How Chile weathered one of the greatest natural disasters in recent history.
In 2010 an 8.8 magnitude earthquake wracked Chile—the sixth-largest quake in the world since 1900. NASA estimates that the event moved Chile’s capital, Santiago, eleven inches to the West, and even tilted the Earth’s axis by three inches. On the ground, the shocks killed hundreds, displaced millions, and devastated nationwide infrastructure—schools, hospitals, roads, homes, and businesses—across a vast swath of the country’s midsection, paralyzing the country for weeks. Occurring at the twilight of Michelle Bachelet’s presidency, just days before the inauguration of Sebastián Piñera, Chile found itself in the grip of national catastrophe just as the nation’s top political leadership was in a period of transition.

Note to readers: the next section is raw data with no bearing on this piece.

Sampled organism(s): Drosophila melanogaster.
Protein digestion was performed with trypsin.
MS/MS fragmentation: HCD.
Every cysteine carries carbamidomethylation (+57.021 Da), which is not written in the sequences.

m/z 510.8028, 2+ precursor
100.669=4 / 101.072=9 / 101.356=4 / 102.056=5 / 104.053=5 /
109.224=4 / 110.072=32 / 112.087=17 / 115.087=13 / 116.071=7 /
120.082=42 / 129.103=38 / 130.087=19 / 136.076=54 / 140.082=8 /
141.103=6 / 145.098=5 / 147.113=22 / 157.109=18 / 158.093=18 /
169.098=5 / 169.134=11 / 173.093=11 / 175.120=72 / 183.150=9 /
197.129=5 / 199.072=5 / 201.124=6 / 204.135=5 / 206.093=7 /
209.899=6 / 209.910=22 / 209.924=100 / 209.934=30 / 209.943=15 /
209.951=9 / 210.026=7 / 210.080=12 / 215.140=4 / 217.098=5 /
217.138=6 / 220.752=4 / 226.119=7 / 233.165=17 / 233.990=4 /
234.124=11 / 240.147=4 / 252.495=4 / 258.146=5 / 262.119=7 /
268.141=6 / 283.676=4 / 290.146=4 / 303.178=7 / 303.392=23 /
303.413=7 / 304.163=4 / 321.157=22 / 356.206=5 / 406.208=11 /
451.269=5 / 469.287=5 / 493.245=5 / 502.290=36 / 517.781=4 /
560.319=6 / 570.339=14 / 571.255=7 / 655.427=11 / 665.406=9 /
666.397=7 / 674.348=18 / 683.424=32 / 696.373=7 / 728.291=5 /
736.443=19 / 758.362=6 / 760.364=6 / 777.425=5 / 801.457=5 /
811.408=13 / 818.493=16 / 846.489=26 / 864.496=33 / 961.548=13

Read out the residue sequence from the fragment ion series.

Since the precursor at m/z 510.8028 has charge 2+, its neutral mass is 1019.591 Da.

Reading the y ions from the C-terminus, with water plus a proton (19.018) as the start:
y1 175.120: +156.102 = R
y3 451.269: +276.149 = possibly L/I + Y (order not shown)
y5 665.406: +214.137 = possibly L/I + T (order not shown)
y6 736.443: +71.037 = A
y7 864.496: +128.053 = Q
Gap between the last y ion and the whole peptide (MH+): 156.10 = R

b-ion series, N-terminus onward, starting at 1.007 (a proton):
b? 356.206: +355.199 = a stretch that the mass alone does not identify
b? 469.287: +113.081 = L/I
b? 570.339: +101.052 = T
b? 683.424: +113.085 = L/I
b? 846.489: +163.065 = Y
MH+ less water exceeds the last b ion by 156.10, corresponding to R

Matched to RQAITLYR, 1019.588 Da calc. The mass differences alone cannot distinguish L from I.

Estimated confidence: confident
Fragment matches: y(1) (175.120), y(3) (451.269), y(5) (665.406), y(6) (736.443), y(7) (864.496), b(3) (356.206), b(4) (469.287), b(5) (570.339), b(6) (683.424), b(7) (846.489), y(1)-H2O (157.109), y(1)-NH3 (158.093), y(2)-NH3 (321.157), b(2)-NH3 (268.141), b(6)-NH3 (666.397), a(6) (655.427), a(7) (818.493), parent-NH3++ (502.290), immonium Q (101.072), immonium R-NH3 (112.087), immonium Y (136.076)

Circumstances were dire, the outlook was bleak, and the barriers to recovery seemed staggering—yet, within six weeks, all of Chile’s schoolchildren had returned to classes; by the end of the year—despite sustaining economic damages equivalent to one-fifth of the country’s total GDP—Chile’s economy was back on track, delivering a strong 6 percent annual growth rate at a time when the world economy was still reeling from the 2008 financial crisis. Chile’s restoration proved so swift and robust that it garnered accolades from the OECD (Organisation for Economic Co-operation and Development) who later that same year extended an invitation to Chile to become a full member of its trade forum.